AMD has laid out its plans for new processor and graphics card line-ups.
The company detailed various new products set to launch in 2017 which compete against CPUs and graphics cards from Intel and Nvidia respectively.
Following the launch of its Ryzen desktop platform, AMD has gained market share among desktop users due the price-to-performance ratio of the processors.
It plans to continue its growth with more products aimed at a wide range of consumers, from gamers to professional users.
Threadripper and EPYC
AMD’s latest addition to its high-end desktop CPU line-up is the “Threadripper”.
Based on the company’s Zen architecture, the Threadripper boasts an impressive 16 cores with 32 threads.
The Threadripper chips should be priced lower than 10-core Intel chips like the Core i7 6950X.
The company also previewed its upcoming EPYC processor for data centres.
These CPUs are primed for enterprise applications and features four 8-core chips on a single package, connected using AMD’s Infinity Fabric technology.
This amounts to an enterprise processor with 32 physical cores and support for 16 DDR4 channels.
Intel is also looking at updating its high-end desktop CPU line-up with rumoured Core i9 processors.
These chips could boast up to 12 physical cores with 24 threads, according to reports.
Ryzen Pro mobile chips
In addition to its new desktop processors, AMD also revealed a new Ryzen Pro processor line-up aimed at mobile and commercial markets.
AMD’s commercial desktop Ryzen Pro chips will launch in the second half of 2017, while its mobile Ryzen Pro chips will release in 2018.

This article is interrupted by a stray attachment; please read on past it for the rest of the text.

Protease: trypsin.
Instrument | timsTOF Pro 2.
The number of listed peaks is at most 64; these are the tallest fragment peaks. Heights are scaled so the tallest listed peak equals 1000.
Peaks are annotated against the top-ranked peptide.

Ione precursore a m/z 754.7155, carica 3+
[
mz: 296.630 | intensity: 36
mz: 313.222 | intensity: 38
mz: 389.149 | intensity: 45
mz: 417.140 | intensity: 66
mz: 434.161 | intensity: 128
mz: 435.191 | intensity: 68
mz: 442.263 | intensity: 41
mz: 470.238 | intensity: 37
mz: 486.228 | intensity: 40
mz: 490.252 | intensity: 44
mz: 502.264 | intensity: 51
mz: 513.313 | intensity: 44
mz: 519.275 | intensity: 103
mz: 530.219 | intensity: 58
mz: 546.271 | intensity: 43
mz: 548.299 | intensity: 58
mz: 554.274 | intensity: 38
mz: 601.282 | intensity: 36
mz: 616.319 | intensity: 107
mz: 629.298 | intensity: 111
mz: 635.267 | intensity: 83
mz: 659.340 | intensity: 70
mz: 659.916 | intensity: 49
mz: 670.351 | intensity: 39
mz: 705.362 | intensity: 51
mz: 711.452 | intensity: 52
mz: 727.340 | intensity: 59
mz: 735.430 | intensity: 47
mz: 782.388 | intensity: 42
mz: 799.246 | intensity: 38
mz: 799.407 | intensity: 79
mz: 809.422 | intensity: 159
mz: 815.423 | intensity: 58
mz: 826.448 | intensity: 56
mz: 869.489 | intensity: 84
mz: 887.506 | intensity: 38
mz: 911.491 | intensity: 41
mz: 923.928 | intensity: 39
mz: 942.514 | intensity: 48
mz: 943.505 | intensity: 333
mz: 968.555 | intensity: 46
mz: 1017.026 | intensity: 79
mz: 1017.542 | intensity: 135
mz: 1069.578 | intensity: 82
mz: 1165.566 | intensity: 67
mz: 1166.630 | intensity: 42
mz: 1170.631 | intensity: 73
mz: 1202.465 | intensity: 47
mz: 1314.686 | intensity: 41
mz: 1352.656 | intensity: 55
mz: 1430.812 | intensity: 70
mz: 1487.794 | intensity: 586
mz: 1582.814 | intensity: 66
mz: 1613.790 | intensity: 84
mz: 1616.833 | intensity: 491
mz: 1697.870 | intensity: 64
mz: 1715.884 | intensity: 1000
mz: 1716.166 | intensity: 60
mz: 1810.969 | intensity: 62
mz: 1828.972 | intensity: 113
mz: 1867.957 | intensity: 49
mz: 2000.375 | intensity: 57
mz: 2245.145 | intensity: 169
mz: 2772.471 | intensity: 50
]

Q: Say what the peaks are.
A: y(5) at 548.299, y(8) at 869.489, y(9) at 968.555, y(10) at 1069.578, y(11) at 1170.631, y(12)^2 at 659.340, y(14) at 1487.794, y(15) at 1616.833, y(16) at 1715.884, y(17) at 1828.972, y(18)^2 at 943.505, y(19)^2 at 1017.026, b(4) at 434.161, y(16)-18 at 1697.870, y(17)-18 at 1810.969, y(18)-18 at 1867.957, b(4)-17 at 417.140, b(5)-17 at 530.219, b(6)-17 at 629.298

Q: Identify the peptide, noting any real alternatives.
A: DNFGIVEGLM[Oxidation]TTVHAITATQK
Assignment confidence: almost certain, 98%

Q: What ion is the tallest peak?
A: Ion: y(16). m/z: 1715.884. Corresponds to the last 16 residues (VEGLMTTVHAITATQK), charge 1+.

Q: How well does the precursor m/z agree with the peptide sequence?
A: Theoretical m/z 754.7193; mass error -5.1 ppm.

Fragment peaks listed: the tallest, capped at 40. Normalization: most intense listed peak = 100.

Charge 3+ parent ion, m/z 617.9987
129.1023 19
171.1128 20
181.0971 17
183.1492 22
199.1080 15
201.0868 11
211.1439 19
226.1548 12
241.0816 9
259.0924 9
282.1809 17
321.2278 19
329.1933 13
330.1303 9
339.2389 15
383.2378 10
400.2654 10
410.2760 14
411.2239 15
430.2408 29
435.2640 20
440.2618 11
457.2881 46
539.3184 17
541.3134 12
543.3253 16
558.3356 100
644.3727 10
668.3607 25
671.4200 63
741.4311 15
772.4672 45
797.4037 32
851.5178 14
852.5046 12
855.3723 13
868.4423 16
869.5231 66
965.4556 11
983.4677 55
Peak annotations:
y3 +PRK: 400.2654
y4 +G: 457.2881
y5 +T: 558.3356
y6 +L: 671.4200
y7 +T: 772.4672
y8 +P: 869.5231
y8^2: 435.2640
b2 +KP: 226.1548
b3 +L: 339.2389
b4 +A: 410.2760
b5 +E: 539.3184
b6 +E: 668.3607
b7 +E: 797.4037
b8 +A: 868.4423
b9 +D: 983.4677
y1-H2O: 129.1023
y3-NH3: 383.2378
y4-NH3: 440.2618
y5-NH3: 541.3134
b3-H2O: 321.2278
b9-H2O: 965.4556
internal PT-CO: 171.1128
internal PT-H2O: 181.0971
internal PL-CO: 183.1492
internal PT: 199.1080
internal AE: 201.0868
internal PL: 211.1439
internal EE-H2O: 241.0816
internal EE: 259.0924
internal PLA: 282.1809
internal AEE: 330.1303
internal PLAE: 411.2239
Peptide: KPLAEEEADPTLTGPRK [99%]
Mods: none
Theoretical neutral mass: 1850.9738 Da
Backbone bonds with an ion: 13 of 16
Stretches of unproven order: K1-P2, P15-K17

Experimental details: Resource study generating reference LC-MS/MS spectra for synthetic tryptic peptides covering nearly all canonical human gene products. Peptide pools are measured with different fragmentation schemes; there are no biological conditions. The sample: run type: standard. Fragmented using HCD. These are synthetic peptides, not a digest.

Ryzen mobile processors will aim to provide superior performance while decreasing power consumption and improving laptop battery life.
Desktop Ryzen chips currently do not have integrated graphics, but AMD announced that its mobile processors will include integrated Vega graphics.
The company said its Zen-based mobile chips would boast a 50% increase in CPU performance and 40% improvement in graphics performance over Intel’s 7th-gen mobile chips.
Intel’s HD Graphics currently offer users with 6th-gen and 7th-gen processors high-end video playback features and support for lightweight gaming.
Desktop graphics cards based on the Vega architecture are also set to launch this year, and the company has already released a professional card based on the new technology.
The Radeon Vega Frontier Edition is a Radeon Pro GPU aimed at professional consumers.
The card boasts 13 TFLOPS of single-precision floating point performance and 16GB of HBM2 memory. It is aimed for use in intensive applications like deep learning, ray tracing, and video processing.
Nvidia’s GeForce GTX 10-series graphics cards use GDDR5X VRAM, while AMD’s upcoming Vega cards are expected to use HBM memory – which boasts higher bandwidth.
AMD has gained back some fans with the launch of its Ryzen processors, and it is looking to build on that momentum with its new processor and graphics products.